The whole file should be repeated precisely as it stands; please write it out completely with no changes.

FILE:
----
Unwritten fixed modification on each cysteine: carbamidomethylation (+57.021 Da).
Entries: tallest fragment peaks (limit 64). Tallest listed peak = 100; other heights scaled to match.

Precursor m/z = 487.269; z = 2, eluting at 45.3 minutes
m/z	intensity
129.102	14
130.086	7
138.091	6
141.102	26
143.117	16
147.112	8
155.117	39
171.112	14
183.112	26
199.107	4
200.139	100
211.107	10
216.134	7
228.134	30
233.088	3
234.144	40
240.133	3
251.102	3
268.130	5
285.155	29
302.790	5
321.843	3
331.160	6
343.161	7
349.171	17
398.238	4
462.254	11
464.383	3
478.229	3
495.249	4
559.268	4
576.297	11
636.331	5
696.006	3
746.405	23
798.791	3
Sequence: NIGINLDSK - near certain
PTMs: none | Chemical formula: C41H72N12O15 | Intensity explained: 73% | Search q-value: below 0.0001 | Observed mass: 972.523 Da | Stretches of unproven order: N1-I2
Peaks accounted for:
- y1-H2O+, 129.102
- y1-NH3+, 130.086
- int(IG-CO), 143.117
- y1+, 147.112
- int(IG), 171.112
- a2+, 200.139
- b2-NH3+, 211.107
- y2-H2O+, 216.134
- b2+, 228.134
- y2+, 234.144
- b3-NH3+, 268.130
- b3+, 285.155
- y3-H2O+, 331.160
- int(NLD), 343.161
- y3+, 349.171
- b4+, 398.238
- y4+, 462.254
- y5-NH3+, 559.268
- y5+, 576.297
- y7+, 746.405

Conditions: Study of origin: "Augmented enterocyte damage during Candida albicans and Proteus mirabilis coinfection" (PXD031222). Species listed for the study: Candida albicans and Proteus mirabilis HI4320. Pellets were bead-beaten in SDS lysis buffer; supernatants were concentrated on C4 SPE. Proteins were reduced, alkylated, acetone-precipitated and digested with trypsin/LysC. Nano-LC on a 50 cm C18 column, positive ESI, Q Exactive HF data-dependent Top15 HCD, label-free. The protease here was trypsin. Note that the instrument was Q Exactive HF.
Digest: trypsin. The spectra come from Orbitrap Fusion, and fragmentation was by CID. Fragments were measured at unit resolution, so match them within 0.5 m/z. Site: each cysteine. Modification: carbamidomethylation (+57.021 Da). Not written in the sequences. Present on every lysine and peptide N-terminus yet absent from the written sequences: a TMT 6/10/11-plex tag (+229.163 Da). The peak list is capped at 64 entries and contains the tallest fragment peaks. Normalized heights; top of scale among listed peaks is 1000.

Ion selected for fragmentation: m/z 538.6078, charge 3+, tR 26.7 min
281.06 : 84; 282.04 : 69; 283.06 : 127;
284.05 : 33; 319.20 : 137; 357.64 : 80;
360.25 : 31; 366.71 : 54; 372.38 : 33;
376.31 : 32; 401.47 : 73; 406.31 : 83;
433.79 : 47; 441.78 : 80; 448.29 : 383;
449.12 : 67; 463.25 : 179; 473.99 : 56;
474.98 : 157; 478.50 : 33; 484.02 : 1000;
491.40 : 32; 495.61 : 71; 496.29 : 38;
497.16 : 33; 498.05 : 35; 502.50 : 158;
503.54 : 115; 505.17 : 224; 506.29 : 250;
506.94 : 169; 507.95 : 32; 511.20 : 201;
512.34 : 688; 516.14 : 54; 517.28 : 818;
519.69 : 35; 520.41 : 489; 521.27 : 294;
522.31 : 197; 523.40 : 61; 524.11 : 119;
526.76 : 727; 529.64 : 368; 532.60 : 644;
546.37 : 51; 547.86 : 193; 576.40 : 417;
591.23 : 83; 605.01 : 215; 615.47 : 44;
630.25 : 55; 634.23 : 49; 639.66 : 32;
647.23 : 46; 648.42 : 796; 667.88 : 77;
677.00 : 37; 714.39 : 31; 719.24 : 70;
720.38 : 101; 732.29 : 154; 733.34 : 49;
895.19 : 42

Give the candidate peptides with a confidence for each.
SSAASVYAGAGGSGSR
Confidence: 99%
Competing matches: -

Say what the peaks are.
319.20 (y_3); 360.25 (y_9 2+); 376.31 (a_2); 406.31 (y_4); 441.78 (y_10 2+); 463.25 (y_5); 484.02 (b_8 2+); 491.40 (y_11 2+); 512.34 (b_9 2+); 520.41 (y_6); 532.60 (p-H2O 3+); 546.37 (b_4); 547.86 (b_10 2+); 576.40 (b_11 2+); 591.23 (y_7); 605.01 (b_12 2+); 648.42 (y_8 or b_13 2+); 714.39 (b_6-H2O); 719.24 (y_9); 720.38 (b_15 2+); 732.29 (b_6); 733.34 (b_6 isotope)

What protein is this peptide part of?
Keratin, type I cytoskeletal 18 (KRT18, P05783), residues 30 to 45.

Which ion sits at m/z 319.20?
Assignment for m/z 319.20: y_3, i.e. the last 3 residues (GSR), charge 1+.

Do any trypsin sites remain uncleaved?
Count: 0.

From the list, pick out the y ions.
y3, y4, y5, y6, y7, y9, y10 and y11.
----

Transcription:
Unwritten fixed modification on each cysteine: carbamidomethylation (+57.021 Da).
Entries: tallest fragment peaks (limit 64). Tallest listed peak = 100; other heights scaled to match.

Precursor m/z = 487.269; z = 2, eluting at 45.3 minutes
m/z	intensity
129.102	14
130.086	7
138.091	6
141.102	26
143.117	16
147.112	8
155.117	39
171.112	14
183.112	26
199.107	4
200.139	100
211.107	10
216.134	7
228.134	30
233.088	3
234.144	40
240.133	3
251.102	3
268.130	5
285.155	29
302.790	5
321.843	3
331.160	6
343.161	7
349.171	17
398.238	4
462.254	11
464.383	3
478.229	3
495.249	4
559.268	4
576.297	11
636.331	5
696.006	3
746.405	23
798.791	3
Sequence: NIGINLDSK - near certain
PTMs: none | Chemical formula: C41H72N12O15 | Intensity explained: 73% | Search q-value: below 0.0001 | Observed mass: 972.523 Da | Stretches of unproven order: N1-I2
Peaks accounted for:
- y1-H2O+, 129.102
- y1-NH3+, 130.086
- int(IG-CO), 143.117
- y1+, 147.112
- int(IG), 171.112
- a2+, 200.139
- b2-NH3+, 211.107
- y2-H2O+, 216.134
- b2+, 228.134
- y2+, 234.144
- b3-NH3+, 268.130
- b3+, 285.155
- y3-H2O+, 331.160
- int(NLD), 343.161
- y3+, 349.171
- b4+, 398.238
- y4+, 462.254
- y5-NH3+, 559.268
- y5+, 576.297
- y7+, 746.405

Conditions: Study of origin: "Augmented enterocyte damage during Candida albicans and Proteus mirabilis coinfection" (PXD031222). Species listed for the study: Candida albicans and Proteus mirabilis HI4320. Pellets were bead-beaten in SDS lysis buffer; supernatants were concentrated on C4 SPE. Proteins were reduced, alkylated, acetone-precipitated and digested with trypsin/LysC. Nano-LC on a 50 cm C18 column, positive ESI, Q Exactive HF data-dependent Top15 HCD, label-free. The protease here was trypsin. Note that the instrument was Q Exactive HF.
Digest: trypsin. The spectra come from Orbitrap Fusion, and fragmentation was by CID. Fragments were measured at unit resolution, so match them within 0.5 m/z. Site: each cysteine. Modification: carbamidomethylation (+57.021 Da). Not written in the sequences. Present on every lysine and peptide N-terminus yet absent from the written sequences: a TMT 6/10/11-plex tag (+229.163 Da). The peak list is capped at 64 entries and contains the tallest fragment peaks. Normalized heights; top of scale among listed peaks is 1000.

Ion selected for fragmentation: m/z 538.6078, charge 3+, tR 26.7 min
281.06 : 84; 282.04 : 69; 283.06 : 127;
284.05 : 33; 319.20 : 137; 357.64 : 80;
360.25 : 31; 366.71 : 54; 372.38 : 33;
376.31 : 32; 401.47 : 73; 406.31 : 83;
433.79 : 47; 441.78 : 80; 448.29 : 383;
449.12 : 67; 463.25 : 179; 473.99 : 56;
474.98 : 157; 478.50 : 33; 484.02 : 1000;
491.40 : 32; 495.61 : 71; 496.29 : 38;
497.16 : 33; 498.05 : 35; 502.50 : 158;
503.54 : 115; 505.17 : 224; 506.29 : 250;
506.94 : 169; 507.95 : 32; 511.20 : 201;
512.34 : 688; 516.14 : 54; 517.28 : 818;
519.69 : 35; 520.41 : 489; 521.27 : 294;
522.31 : 197; 523.40 : 61; 524.11 : 119;
526.76 : 727; 529.64 : 368; 532.60 : 644;
546.37 : 51; 547.86 : 193; 576.40 : 417;
591.23 : 83; 605.01 : 215; 615.47 : 44;
630.25 : 55; 634.23 : 49; 639.66 : 32;
647.23 : 46; 648.42 : 796; 667.88 : 77;
677.00 : 37; 714.39 : 31; 719.24 : 70;
720.38 : 101; 732.29 : 154; 733.34 : 49;
895.19 : 42

Give the candidate peptides with a confidence for each.
SSAASVYAGAGGSGSR
Confidence: 99%
Competing matches: -

Say what the peaks are.
319.20 (y_3); 360.25 (y_9 2+); 376.31 (a_2); 406.31 (y_4); 441.78 (y_10 2+); 463.25 (y_5); 484.02 (b_8 2+); 491.40 (y_11 2+); 512.34 (b_9 2+); 520.41 (y_6); 532.60 (p-H2O 3+); 546.37 (b_4); 547.86 (b_10 2+); 576.40 (b_11 2+); 591.23 (y_7); 605.01 (b_12 2+); 648.42 (y_8 or b_13 2+); 714.39 (b_6-H2O); 719.24 (y_9); 720.38 (b_15 2+); 732.29 (b_6); 733.34 (b_6 isotope)

What protein is this peptide part of?
Keratin, type I cytoskeletal 18 (KRT18, P05783), residues 30 to 45.

Which ion sits at m/z 319.20?
Assignment for m/z 319.20: y_3, i.e. the last 3 residues (GSR), charge 1+.

Do any trypsin sites remain uncleaved?
Count: 0.

From the list, pick out the y ions.
y3, y4, y5, y6, y7, y9, y10 and y11.